Jason Davis • Jul 17, 2015
Report Finds SLS Cost and Schedule Estimates Tight, but on Track
The Government Accountability Office says NASA is generally doing a good job with cost and schedule estimates for its new heavy lift rocket, the Space Launch System. A report released Thursday said NASA’s SLS paperwork "substantially met" five out of six best practices, while a sixth criteria, credibility, had been partially met. But the 32-page audit also cautioned NASA was running short on schedule margin as it works to have SLS ready for flight by November 2018.
The GAO report addresses a large swath of SLS topics, from lifecycle costs to contractor reporting systems. The project's price tag through the first flight, Exploration Mission 1, is listed at $9.7 billion. The total cost of SLS, Orion and ground systems development for that same time period—along with an additional Orion spacecraft for EM-2—is $23 billion. The GAO notes this does not include related work under the previous program, Constellation.
Beyond that, NASA has not provided lifecycle costs for SLS, which is expected to evolve from its initial, 70-ton variant into a 130-ton cargo carrier. Two intermediate versions with upgraded boosters and a supercharged upper stage are planned. But other than a vague mandate to send humans to Mars in the 2030s, SLS has no officially scheduled flights beyond EM-2 in 2021 or 2022.
"NASA has stated that cost estimates do not need to cover the program from 'cradle to grave,'" says the report. "Furthermore, NASA has yet to determine the number of launches, their missions, or the operating lifetime for the program, which according to agency officials makes it difficult to estimate the total costs of the program."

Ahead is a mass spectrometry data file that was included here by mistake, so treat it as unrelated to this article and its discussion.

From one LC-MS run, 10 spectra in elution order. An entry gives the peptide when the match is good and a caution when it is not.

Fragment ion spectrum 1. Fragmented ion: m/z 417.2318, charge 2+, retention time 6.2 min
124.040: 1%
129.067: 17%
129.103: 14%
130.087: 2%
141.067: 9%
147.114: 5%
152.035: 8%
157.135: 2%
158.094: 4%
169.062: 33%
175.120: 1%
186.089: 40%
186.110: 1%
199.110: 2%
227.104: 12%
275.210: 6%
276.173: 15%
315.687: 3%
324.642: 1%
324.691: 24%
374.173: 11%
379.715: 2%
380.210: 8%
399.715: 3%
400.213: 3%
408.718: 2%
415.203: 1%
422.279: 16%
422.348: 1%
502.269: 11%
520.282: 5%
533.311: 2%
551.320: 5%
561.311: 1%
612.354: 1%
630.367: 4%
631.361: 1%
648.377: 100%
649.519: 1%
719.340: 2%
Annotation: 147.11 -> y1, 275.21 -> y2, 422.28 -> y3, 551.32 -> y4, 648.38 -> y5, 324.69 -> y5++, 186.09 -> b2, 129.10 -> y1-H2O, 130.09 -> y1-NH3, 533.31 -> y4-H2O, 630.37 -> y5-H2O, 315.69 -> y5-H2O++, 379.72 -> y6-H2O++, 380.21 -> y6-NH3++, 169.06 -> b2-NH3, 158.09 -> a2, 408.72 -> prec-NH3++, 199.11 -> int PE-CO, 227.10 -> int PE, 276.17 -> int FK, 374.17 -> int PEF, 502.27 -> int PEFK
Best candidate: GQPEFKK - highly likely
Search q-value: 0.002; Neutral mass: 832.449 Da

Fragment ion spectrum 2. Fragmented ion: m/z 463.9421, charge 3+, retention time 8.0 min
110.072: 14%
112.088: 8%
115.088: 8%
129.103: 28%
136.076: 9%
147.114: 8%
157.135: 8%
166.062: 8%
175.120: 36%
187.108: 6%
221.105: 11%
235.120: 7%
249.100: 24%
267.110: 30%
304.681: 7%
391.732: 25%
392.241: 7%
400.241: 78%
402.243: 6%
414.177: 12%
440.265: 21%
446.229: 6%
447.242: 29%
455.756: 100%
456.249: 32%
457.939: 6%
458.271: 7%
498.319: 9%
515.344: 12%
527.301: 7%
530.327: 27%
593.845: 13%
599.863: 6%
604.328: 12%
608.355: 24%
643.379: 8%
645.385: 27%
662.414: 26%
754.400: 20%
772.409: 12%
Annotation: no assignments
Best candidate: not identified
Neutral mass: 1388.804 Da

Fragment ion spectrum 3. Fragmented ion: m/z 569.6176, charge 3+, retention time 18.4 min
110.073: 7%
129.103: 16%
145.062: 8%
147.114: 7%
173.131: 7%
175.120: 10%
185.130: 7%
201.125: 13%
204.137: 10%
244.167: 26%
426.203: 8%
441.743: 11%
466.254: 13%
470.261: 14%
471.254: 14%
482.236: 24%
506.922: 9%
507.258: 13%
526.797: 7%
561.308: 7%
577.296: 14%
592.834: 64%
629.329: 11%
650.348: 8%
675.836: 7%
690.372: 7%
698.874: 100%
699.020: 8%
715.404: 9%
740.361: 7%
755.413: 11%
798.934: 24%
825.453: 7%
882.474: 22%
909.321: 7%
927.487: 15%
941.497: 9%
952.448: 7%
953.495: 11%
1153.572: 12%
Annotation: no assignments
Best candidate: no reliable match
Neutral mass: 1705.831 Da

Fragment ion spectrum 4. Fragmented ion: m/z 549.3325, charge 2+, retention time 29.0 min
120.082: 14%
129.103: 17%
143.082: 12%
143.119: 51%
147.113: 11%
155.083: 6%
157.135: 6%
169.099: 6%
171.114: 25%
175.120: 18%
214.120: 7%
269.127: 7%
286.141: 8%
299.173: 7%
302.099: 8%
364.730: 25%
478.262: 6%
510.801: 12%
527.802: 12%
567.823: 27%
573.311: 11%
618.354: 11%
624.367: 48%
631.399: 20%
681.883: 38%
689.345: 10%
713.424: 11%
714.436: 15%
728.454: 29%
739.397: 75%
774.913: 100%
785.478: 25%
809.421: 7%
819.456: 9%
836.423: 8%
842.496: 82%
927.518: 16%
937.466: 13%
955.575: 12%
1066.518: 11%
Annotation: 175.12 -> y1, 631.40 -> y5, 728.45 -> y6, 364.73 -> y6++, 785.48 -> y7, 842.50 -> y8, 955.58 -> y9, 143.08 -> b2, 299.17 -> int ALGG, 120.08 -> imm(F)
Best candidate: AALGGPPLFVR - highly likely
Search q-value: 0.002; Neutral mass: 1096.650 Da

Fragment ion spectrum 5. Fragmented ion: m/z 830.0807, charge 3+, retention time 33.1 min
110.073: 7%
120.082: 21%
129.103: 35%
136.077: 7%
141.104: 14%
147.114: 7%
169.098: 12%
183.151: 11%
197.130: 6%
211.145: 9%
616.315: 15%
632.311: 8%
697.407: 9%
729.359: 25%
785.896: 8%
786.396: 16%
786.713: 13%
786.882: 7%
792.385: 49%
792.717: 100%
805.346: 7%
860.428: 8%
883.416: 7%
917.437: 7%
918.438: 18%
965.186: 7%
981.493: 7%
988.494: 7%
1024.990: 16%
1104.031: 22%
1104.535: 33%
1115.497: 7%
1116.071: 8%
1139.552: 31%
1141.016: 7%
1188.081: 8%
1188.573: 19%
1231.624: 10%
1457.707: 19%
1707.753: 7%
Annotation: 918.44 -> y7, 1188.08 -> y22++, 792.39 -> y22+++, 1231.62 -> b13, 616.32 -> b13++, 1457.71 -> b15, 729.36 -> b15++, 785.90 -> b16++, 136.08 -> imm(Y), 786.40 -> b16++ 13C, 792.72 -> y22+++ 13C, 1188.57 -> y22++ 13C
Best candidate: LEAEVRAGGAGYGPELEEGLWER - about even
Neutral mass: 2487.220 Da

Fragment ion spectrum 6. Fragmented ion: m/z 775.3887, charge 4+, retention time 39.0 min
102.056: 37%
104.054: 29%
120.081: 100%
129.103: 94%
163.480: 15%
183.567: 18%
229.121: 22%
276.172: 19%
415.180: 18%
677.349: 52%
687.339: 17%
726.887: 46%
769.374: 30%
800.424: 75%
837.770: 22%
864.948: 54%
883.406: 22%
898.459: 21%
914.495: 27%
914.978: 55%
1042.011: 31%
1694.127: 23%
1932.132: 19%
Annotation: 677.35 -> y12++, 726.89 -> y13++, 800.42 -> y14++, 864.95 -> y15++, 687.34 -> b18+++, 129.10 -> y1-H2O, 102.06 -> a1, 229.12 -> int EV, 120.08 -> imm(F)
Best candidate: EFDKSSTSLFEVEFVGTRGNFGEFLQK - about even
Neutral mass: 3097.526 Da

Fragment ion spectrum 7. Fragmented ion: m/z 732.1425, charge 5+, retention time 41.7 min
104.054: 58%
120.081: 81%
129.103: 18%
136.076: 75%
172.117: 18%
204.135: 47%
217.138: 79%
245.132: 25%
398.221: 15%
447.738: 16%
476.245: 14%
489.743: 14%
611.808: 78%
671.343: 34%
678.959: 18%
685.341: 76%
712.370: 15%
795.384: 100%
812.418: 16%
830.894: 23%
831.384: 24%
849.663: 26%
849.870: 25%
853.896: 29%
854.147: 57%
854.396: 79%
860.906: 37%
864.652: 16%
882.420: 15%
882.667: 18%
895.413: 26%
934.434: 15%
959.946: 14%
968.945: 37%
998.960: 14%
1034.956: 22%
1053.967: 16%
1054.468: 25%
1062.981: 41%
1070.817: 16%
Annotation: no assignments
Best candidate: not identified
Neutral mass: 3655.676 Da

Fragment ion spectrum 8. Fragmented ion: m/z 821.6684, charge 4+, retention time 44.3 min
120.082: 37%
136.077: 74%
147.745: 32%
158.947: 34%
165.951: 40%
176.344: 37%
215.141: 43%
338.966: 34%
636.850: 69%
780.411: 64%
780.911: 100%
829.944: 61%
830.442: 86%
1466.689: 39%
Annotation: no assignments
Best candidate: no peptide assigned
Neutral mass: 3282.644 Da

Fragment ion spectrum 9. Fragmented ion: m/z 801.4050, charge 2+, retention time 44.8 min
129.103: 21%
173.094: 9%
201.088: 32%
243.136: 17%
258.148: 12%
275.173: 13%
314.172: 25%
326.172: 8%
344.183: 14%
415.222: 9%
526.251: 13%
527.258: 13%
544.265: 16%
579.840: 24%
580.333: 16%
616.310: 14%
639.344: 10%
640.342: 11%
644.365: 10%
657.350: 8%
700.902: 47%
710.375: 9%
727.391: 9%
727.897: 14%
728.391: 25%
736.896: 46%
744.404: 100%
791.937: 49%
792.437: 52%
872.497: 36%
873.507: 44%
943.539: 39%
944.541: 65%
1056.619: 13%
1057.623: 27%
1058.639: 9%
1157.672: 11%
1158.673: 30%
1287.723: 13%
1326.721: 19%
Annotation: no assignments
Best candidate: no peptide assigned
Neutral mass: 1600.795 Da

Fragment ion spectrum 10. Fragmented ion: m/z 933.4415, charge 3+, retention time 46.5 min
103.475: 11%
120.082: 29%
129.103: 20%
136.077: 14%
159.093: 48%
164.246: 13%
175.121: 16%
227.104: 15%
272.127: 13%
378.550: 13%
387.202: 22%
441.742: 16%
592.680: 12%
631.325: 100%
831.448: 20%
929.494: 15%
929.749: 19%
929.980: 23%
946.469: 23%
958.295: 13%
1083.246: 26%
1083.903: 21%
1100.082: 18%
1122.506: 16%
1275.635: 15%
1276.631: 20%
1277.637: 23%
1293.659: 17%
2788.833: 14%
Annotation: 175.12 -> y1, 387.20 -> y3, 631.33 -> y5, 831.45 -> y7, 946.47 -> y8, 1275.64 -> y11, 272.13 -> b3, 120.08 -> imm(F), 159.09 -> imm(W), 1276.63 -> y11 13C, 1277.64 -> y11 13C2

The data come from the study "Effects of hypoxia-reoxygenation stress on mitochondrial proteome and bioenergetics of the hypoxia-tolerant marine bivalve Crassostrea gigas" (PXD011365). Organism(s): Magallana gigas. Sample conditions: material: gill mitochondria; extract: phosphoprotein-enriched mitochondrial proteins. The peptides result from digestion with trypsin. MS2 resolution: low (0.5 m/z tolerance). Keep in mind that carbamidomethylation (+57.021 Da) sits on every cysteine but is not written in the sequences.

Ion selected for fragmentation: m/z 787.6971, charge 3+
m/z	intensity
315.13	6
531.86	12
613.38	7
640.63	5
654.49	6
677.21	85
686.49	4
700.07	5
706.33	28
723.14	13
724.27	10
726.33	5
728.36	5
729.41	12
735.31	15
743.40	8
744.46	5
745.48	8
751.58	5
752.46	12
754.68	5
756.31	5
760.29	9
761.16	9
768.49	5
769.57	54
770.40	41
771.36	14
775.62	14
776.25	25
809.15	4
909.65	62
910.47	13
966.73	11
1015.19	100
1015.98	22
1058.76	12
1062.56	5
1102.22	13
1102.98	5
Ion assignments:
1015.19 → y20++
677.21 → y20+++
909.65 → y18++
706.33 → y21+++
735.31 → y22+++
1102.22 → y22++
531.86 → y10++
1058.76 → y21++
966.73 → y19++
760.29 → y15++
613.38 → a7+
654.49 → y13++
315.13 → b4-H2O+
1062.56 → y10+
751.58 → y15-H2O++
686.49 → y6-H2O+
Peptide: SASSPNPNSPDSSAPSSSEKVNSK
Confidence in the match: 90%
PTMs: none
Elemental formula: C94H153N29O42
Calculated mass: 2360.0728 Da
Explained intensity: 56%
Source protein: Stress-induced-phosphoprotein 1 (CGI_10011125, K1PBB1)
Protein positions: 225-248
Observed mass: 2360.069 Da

NASA, however, considers SLS more of a capability rather than an end-to-end program. SLS, Orion and ground systems are all managed separately through NASA’s Human Exploration and Operations Mission Directorate. The agency is intentionally putting the horse first, hoping Congress will let it pull a cart to Mars one day. Potential future SLS payloads include components of the Asteroid Redirect Mission, as well as a robotic mission to Europa.
The report stops short of making a specific recommendation to cost out the entire SLS program. It does, however, suggest NASA annually update the rocket’s cost and schedule estimates in the run-up to EM-1, and implement an external contractor costing and reporting system. William Gerstenmaier, NASA’s associate administrator for human spaceflight, concurred with the recommendations.
The latest SLS cost and schedule estimates were completed in 2013. And while NASA received credit for having its Independent Program Assessment Office double-check the SLS math, the GAO said an outside evaluation was also necessary before those estimates could be deemed credible.
EM-1 is slated to fly no later than November 2018, but both SLS and ground systems have set more aggressive internal readiness goals. SLS managers are currently working toward December 2017, says the report, at a reduced cost of $8.4 billion. But that is now expected to slip to July 2018, following a construction glitch at NASA’s Michoud Assembly Facility near New Orleans, Louisiana, where a misalignment on a giant vertical welding machine caused a seven-month delay. The incident highlights how razor-thin NASA’s schedule margin is.
Even if SLS is ready to fly in July 2018, it might have to wait on Orion and ground systems. Though Kennedy Space Center continues to project a readiness date at least two months prior to November 2018, Orion remains a question mark. The spacecraft, which completed its maiden voyage last December, faces two major milestones this year that will further solidify its budget and schedule. The first checkpoint, Key Decision Point C, marks the point where the program officially moves from formulation to development. NASA’s fiscal year 2016 budget request projected KDP-C would occur sometime in April through July.
Additionally, all three programs—Orion, SLS and ground systems—still face critical design reviews this year, where independent panels take one last look at each system’s major technical components before the construction phase begins.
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